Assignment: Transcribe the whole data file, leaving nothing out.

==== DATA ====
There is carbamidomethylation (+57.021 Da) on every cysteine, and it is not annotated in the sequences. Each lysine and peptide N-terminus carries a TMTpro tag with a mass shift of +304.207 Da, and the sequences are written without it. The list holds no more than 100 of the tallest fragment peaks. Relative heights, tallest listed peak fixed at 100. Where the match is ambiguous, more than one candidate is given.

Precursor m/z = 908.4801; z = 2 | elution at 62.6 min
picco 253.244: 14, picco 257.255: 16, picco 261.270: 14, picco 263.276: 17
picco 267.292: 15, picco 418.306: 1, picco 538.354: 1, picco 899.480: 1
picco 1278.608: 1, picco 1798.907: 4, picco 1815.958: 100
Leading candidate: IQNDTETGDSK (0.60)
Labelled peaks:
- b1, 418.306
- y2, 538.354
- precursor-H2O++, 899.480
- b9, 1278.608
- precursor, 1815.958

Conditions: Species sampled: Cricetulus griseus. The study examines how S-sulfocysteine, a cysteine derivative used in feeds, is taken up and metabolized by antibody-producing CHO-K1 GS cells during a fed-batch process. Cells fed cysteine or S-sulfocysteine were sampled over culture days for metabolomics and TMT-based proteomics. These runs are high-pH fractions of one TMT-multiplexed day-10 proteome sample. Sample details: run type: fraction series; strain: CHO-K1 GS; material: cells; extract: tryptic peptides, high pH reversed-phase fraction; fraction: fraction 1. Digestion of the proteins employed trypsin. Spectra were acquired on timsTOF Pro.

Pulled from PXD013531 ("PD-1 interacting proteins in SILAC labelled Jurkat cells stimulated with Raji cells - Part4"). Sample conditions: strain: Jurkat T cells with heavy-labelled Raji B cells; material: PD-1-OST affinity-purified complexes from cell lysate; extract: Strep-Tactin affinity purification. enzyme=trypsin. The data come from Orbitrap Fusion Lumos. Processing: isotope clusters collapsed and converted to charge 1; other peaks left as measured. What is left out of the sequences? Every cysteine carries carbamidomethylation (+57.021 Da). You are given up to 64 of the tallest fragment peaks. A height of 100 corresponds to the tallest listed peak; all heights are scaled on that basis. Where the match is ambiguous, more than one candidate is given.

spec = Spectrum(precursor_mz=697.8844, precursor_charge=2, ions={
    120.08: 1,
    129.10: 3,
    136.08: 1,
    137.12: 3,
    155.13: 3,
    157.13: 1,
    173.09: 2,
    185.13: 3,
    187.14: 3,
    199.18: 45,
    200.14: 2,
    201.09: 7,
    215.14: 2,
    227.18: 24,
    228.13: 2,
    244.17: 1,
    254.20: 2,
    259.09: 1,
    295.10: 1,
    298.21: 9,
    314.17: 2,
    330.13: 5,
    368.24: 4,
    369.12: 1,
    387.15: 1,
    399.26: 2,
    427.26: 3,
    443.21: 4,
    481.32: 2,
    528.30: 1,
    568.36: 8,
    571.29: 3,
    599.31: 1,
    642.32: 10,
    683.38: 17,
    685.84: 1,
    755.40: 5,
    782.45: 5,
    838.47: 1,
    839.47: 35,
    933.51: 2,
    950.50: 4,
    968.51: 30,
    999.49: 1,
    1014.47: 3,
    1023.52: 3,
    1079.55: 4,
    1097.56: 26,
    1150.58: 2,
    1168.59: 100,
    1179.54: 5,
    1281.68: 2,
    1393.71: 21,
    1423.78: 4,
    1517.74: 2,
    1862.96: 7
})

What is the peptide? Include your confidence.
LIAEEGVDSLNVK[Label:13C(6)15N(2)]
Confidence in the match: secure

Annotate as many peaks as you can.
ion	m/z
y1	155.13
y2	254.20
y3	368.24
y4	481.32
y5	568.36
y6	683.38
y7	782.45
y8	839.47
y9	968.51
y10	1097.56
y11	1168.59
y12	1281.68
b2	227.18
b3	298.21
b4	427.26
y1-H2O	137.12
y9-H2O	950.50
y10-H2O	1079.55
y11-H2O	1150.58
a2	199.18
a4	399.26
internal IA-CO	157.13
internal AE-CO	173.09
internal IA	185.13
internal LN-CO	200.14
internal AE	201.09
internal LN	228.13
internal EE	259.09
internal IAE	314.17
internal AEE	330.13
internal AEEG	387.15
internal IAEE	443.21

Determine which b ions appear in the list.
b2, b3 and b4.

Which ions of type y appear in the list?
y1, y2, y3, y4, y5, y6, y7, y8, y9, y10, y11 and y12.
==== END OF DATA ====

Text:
There is carbamidomethylation (+57.021 Da) on every cysteine, and it is not annotated in the sequences. Each lysine and peptide N-terminus carries a TMTpro tag with a mass shift of +304.207 Da, and the sequences are written without it. The list holds no more than 100 of the tallest fragment peaks. Relative heights, tallest listed peak fixed at 100. Where the match is ambiguous, more than one candidate is given.

Precursor m/z = 908.4801; z = 2 | elution at 62.6 min
picco 253.244: 14, picco 257.255: 16, picco 261.270: 14, picco 263.276: 17
picco 267.292: 15, picco 418.306: 1, picco 538.354: 1, picco 899.480: 1
picco 1278.608: 1, picco 1798.907: 4, picco 1815.958: 100
Leading candidate: IQNDTETGDSK (0.60)
Labelled peaks:
- b1, 418.306
- y2, 538.354
- precursor-H2O++, 899.480
- b9, 1278.608
- precursor, 1815.958

Conditions: Species sampled: Cricetulus griseus. The study examines how S-sulfocysteine, a cysteine derivative used in feeds, is taken up and metabolized by antibody-producing CHO-K1 GS cells during a fed-batch process. Cells fed cysteine or S-sulfocysteine were sampled over culture days for metabolomics and TMT-based proteomics. These runs are high-pH fractions of one TMT-multiplexed day-10 proteome sample. Sample details: run type: fraction series; strain: CHO-K1 GS; material: cells; extract: tryptic peptides, high pH reversed-phase fraction; fraction: fraction 1. Digestion of the proteins employed trypsin. Spectra were acquired on timsTOF Pro.

Pulled from PXD013531 ("PD-1 interacting proteins in SILAC labelled Jurkat cells stimulated with Raji cells - Part4"). Sample conditions: strain: Jurkat T cells with heavy-labelled Raji B cells; material: PD-1-OST affinity-purified complexes from cell lysate; extract: Strep-Tactin affinity purification. enzyme=trypsin. The data come from Orbitrap Fusion Lumos. Processing: isotope clusters collapsed and converted to charge 1; other peaks left as measured. What is left out of the sequences? Every cysteine carries carbamidomethylation (+57.021 Da). You are given up to 64 of the tallest fragment peaks. A height of 100 corresponds to the tallest listed peak; all heights are scaled on that basis. Where the match is ambiguous, more than one candidate is given.

spec = Spectrum(precursor_mz=697.8844, precursor_charge=2, ions={
    120.08: 1,
    129.10: 3,
    136.08: 1,
    137.12: 3,
    155.13: 3,
    157.13: 1,
    173.09: 2,
    185.13: 3,
    187.14: 3,
    199.18: 45,
    200.14: 2,
    201.09: 7,
    215.14: 2,
    227.18: 24,
    228.13: 2,
    244.17: 1,
    254.20: 2,
    259.09: 1,
    295.10: 1,
    298.21: 9,
    314.17: 2,
    330.13: 5,
    368.24: 4,
    369.12: 1,
    387.15: 1,
    399.26: 2,
    427.26: 3,
    443.21: 4,
    481.32: 2,
    528.30: 1,
    568.36: 8,
    571.29: 3,
    599.31: 1,
    642.32: 10,
    683.38: 17,
    685.84: 1,
    755.40: 5,
    782.45: 5,
    838.47: 1,
    839.47: 35,
    933.51: 2,
    950.50: 4,
    968.51: 30,
    999.49: 1,
    1014.47: 3,
    1023.52: 3,
    1079.55: 4,
    1097.56: 26,
    1150.58: 2,
    1168.59: 100,
    1179.54: 5,
    1281.68: 2,
    1393.71: 21,
    1423.78: 4,
    1517.74: 2,
    1862.96: 7
})

What is the peptide? Include your confidence.
LIAEEGVDSLNVK[Label:13C(6)15N(2)]
Confidence in the match: secure

Annotate as many peaks as you can.
ion	m/z
y1	155.13
y2	254.20
y3	368.24
y4	481.32
y5	568.36
y6	683.38
y7	782.45
y8	839.47
y9	968.51
y10	1097.56
y11	1168.59
y12	1281.68
b2	227.18
b3	298.21
b4	427.26
y1-H2O	137.12
y9-H2O	950.50
y10-H2O	1079.55
y11-H2O	1150.58
a2	199.18
a4	399.26
internal IA-CO	157.13
internal AE-CO	173.09
internal IA	185.13
internal LN-CO	200.14
internal AE	201.09
internal LN	228.13
internal EE	259.09
internal IAE	314.17
internal AEE	330.13
internal AEEG	387.15
internal IAEE	443.21

Determine which b ions appear in the list.
b2, b3 and b4.

Which ions of type y appear in the list?
y1, y2, y3, y4, y5, y6, y7, y8, y9, y10, y11 and y12.